I needed to exchange a lot more for the trip though, probably about $600-$700 total to cover all of the tours, posadas, and food for our 2 weeks here. I wanted to start small, and I also wanted to get 8 B per USD, which is why I didn’t exchange much with that guy.

Later while walking around the terminal another guy, a very large guy mind you, approached me asking the same thing. He looked nice, and I figured I would need more for our trips in the mountain the next day, so I said yes. I exchanged another $200 with this guy and he gave me 8 Bolivares per USD. SCORE! This one seemed a lot more sketchy. It was about noon so the airport was packed. He whistled to another guy and we work our way through the crowds into an elevator. I got a little nervous getting into the elevator with 2 strangers, but as soon as the door closed, the guy he whistles over pulls out a HUGE wad of Venezuelan currency, and counts out my 1,600 Bolivares, and says “rapido, rapido!”, meaning I should count it and exchange my dollars fast before the door opens on the next floor. That I did – score!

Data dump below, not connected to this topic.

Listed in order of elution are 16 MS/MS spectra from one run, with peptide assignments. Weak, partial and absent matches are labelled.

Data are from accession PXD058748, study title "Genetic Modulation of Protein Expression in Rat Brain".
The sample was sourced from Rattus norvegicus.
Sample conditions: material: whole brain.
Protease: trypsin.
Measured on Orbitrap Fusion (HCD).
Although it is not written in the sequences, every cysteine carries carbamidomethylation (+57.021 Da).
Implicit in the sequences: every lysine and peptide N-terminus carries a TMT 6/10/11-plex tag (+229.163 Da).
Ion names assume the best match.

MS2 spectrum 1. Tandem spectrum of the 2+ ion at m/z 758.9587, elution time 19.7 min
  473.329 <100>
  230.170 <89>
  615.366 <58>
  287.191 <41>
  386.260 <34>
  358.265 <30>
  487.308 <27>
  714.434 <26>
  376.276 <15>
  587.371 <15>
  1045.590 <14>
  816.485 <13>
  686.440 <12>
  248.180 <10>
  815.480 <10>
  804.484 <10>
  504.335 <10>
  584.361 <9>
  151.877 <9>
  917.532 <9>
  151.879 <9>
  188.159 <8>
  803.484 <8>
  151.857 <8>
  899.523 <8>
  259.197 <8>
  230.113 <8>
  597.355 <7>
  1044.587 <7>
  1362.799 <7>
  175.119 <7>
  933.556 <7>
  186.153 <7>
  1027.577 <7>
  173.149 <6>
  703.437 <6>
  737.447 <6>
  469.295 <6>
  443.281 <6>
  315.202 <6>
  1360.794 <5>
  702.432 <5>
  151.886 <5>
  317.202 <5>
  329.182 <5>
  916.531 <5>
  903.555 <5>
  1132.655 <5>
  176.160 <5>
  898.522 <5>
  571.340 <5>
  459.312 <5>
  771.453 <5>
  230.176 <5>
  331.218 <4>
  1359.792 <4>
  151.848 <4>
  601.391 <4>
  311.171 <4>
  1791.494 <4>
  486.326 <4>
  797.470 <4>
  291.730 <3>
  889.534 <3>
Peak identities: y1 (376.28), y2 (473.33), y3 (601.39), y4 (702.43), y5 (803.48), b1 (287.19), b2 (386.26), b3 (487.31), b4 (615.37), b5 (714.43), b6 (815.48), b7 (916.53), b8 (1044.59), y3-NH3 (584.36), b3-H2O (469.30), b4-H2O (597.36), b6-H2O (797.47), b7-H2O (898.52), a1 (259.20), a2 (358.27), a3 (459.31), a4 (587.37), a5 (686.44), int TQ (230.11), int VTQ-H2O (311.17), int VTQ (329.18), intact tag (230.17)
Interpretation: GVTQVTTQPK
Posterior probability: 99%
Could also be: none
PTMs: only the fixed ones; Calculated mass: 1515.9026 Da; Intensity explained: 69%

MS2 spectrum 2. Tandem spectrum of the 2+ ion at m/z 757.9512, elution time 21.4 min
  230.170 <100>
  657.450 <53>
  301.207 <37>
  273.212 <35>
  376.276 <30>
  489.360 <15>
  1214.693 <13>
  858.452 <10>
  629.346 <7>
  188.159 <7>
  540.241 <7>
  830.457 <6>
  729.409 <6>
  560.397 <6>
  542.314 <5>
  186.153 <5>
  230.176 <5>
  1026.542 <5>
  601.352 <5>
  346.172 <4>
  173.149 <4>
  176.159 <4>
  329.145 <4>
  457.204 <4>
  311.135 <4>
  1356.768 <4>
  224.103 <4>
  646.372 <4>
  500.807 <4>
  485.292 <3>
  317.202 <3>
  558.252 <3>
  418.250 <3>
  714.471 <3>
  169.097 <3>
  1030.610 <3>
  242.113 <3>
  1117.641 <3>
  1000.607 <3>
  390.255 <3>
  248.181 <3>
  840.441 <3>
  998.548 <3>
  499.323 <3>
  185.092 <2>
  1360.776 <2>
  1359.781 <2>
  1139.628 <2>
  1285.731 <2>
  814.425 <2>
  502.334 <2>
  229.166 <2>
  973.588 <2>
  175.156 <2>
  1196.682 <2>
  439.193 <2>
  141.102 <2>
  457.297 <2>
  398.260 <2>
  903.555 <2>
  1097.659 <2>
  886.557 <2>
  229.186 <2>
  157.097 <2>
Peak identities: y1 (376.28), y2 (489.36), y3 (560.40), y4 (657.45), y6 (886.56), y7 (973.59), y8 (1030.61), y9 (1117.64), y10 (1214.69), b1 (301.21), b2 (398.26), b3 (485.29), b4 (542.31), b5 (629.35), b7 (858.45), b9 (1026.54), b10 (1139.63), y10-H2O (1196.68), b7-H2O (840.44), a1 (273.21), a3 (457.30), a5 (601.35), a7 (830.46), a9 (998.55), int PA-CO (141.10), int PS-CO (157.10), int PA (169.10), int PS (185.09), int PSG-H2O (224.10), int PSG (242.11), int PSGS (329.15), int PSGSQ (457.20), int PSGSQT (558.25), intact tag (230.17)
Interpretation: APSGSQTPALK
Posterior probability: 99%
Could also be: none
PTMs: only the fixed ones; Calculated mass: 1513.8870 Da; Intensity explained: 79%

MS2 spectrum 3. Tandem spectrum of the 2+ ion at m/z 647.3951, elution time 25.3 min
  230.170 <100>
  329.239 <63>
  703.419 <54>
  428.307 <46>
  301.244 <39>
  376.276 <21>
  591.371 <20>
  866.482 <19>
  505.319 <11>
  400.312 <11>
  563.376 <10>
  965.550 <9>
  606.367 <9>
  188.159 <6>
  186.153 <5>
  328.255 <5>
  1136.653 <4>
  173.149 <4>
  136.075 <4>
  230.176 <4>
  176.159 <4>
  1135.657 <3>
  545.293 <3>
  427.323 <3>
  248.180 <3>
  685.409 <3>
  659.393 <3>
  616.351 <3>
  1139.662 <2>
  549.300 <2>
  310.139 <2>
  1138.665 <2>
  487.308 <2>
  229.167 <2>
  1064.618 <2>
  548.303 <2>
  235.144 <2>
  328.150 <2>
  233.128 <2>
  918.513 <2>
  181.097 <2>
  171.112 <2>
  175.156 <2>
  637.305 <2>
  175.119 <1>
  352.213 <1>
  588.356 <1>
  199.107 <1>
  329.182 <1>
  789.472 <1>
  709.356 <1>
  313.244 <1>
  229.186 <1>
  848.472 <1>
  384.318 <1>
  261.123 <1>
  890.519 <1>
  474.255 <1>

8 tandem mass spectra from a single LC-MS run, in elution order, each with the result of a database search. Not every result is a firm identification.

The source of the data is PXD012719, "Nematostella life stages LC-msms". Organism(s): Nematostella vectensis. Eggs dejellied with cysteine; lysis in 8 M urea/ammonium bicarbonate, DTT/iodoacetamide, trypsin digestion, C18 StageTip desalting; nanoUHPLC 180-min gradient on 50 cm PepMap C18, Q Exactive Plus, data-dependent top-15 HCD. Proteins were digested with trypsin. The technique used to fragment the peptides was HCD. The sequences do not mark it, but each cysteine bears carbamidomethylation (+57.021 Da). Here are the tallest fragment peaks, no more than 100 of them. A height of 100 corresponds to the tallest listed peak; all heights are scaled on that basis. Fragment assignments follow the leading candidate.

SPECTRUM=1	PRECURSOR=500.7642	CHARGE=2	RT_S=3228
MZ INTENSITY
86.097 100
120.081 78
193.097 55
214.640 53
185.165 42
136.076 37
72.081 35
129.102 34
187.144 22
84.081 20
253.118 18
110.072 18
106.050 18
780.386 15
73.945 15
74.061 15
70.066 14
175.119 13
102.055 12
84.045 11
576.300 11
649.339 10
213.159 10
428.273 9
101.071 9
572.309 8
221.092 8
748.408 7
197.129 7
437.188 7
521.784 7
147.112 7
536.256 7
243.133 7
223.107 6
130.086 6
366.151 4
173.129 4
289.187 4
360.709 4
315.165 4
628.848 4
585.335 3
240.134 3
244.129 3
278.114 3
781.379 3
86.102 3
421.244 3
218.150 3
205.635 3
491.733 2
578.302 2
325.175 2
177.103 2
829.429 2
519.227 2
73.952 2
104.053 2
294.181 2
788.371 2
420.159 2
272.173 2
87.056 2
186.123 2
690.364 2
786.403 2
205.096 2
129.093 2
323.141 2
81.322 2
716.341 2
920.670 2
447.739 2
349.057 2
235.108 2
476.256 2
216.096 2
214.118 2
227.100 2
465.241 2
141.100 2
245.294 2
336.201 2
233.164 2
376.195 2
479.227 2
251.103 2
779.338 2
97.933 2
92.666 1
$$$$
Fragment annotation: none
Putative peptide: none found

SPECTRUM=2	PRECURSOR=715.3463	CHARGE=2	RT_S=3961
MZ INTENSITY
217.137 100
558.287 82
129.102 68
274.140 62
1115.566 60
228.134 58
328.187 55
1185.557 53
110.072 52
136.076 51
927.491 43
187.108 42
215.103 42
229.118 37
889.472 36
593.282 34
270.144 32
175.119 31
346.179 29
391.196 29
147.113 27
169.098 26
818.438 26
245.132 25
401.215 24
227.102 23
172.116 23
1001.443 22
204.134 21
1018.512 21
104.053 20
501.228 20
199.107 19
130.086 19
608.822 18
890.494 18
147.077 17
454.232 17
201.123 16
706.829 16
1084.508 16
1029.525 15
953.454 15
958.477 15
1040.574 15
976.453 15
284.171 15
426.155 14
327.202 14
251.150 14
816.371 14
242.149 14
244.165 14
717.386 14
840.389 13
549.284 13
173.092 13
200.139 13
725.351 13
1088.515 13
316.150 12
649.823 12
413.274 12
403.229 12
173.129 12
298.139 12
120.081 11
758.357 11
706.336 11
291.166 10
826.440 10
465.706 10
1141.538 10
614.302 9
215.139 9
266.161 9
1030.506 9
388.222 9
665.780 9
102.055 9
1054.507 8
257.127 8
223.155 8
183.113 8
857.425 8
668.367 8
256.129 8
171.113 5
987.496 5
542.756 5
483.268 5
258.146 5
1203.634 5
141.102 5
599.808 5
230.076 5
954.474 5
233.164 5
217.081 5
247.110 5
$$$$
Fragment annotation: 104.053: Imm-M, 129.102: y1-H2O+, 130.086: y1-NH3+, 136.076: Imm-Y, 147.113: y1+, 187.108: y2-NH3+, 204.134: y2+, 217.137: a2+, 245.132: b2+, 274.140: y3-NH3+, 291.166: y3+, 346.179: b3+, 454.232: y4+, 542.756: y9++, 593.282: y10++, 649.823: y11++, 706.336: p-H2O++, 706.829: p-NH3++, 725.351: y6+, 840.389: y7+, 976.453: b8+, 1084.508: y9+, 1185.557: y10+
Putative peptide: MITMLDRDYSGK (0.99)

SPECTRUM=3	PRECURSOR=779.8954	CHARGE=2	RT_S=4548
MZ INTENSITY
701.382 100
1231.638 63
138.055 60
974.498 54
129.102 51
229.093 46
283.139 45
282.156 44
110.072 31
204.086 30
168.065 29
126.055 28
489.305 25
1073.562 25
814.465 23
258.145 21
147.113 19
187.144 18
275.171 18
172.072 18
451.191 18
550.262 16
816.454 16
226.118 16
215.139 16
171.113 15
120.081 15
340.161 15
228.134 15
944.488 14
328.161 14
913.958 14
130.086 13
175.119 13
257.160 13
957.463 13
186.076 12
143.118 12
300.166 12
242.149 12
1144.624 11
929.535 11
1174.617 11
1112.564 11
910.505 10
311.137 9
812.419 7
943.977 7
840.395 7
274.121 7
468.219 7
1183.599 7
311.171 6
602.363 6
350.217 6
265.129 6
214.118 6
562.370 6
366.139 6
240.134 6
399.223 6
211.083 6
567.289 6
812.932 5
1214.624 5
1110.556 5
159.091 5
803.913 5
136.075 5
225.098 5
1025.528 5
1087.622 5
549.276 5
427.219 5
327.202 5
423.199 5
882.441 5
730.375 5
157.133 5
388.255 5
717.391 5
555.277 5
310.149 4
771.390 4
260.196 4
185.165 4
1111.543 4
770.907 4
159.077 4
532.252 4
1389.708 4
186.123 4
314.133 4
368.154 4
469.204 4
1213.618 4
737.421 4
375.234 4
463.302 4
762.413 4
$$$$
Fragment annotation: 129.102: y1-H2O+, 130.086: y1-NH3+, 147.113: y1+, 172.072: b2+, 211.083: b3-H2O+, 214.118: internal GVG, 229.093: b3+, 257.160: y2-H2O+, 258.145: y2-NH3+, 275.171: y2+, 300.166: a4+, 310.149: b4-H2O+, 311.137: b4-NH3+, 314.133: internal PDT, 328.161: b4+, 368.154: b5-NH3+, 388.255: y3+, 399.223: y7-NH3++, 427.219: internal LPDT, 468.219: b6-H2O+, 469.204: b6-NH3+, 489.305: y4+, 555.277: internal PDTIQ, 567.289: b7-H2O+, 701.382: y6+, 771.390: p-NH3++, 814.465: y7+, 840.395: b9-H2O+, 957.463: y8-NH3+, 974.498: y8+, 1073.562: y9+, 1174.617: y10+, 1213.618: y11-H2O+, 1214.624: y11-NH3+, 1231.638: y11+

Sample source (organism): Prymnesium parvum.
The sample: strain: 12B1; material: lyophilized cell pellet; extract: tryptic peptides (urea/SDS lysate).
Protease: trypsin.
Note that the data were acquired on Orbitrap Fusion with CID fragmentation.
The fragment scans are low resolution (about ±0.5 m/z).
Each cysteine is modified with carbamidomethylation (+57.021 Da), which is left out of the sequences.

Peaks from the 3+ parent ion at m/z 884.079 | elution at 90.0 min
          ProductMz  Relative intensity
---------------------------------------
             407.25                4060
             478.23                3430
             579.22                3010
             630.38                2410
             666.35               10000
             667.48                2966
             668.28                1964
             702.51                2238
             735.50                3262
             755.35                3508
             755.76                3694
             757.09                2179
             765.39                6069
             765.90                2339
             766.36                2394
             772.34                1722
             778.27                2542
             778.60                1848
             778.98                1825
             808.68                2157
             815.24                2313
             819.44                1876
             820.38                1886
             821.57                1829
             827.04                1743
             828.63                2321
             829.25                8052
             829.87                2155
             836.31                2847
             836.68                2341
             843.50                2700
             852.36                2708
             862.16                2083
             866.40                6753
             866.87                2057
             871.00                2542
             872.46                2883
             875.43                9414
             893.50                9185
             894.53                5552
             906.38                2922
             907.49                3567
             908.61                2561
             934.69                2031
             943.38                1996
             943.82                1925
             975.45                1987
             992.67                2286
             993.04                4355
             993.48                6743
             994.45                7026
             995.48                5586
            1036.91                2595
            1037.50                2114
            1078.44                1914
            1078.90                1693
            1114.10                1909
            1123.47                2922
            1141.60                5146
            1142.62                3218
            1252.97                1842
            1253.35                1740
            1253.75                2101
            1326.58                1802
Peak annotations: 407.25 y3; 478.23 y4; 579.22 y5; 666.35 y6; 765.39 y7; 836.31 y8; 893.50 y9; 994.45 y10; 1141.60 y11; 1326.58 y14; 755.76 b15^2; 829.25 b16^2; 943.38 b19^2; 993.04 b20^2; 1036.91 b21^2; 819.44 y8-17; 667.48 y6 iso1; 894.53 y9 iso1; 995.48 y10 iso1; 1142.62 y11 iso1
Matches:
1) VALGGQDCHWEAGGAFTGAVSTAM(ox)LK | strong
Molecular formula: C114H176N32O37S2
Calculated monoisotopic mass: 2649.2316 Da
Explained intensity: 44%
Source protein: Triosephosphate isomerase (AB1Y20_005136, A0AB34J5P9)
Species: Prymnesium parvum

Then when Kate landed, she would need to exchange money as well, so I told her that I already had exchanged twice, and that it was a little sketchy, but overall fine.
Gave it one minute and a security guard approaches us, and we say we want 8 bolivares. The wild thing is that they ask how much you’re wanting to change, and what you want for it… I can only hope and pray that there aren’t any un-informed tourists or businessmen googling the exchange rate before landing and asking for 4.3 per dollar!
So this guy takes us to the elevator, but a bunch of people walked in so we couldn’t do the exchange. Then he walks us to the food court, we sit at a table, and we exchange a total of $400 between the 2 of us. He counted the money under the table and then handed it to us. He didn’t seem to be in a hurry and it took us a few minutes to count it all.